Under the new integrated health project led by MSH, the Assistance for Families and Indigent Afghans to Thrive (AFIAT) Program, we will focus on active case finding in high-burden areas and support the integration of TB activities with maternal and child health interventions to minimize missed opportunities for identifying TB cases. We want to strengthen the way samples are transported for diagnosis and referral systems in rural areas, utilizing different community groups and the public and private sectors. We are exploring new ways to engage the community in TB detection and treatment, including the involvement of the educational directorate across multiple school districts and villages to create a coordination network among teachers trained in detecting TB signs and symptoms while providing sensitization to students and the wider community and connecting them to diagnostic centers. A similar approach will be rolled out that enlists support from religious leaders, who are trusted members of the community.
In the midst of fighting the COVID-19 pandemic, how do we seize opportunities to advance TB prevention, diagnosis, and treatment?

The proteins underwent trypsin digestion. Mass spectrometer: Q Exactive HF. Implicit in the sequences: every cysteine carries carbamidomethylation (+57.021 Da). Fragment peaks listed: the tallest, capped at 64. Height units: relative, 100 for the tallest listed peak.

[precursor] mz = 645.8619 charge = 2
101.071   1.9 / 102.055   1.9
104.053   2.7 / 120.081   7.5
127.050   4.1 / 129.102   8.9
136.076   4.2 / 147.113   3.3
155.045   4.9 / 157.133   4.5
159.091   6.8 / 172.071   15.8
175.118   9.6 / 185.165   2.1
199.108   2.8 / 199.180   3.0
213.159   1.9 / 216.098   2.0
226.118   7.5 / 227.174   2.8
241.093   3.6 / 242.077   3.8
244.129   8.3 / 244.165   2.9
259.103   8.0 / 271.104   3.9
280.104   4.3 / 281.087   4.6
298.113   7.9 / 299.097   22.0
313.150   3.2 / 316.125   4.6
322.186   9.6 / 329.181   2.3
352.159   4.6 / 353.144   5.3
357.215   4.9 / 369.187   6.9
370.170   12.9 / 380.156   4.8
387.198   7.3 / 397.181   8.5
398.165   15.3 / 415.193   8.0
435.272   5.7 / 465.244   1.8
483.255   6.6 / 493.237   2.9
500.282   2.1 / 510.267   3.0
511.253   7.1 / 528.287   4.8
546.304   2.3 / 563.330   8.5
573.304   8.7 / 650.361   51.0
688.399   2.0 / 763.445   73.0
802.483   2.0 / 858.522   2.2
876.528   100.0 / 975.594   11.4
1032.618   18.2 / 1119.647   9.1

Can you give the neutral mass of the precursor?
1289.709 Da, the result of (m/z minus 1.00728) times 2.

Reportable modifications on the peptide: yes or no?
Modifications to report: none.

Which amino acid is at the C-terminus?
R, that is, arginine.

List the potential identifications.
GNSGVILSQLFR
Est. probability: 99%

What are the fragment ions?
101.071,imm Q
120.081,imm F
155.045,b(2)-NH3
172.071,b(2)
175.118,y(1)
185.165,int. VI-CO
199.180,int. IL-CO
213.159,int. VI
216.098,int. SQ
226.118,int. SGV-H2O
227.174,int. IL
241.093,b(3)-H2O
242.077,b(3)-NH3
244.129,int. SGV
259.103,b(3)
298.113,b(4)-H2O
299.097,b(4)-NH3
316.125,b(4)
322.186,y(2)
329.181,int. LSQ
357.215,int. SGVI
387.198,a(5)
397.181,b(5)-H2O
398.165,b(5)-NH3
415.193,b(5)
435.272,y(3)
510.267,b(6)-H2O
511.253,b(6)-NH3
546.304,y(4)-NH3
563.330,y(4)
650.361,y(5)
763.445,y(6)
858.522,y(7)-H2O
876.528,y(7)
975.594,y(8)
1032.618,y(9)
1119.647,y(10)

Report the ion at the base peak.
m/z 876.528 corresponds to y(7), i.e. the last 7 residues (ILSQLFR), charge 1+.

ET: The current pandemic may give public health leaders more of an impetus to ramp up efforts against TB, and we must be ready for that. COVID-19 has triggered a large range of innovations in a very short time. Innovative mobile technologies for screening, contact tracing, and mapping; community-based testing and diagnosis; remote, home-based treatment and care; and accelerated global research on infectious disease all provide great opportunities for our TB control and elimination efforts.
As we adjust to new realities, we must maintain a focus on stewardship and good governance to ensure that gains are maintained and progress toward ending TB is accelerated. The first step is to create an enabling policy and legal environment so that more domestic funding can be leveraged. Then, we can ensure efficient and effective use of these funds for clinical and non-clinical priority services such as those that can help fight TB.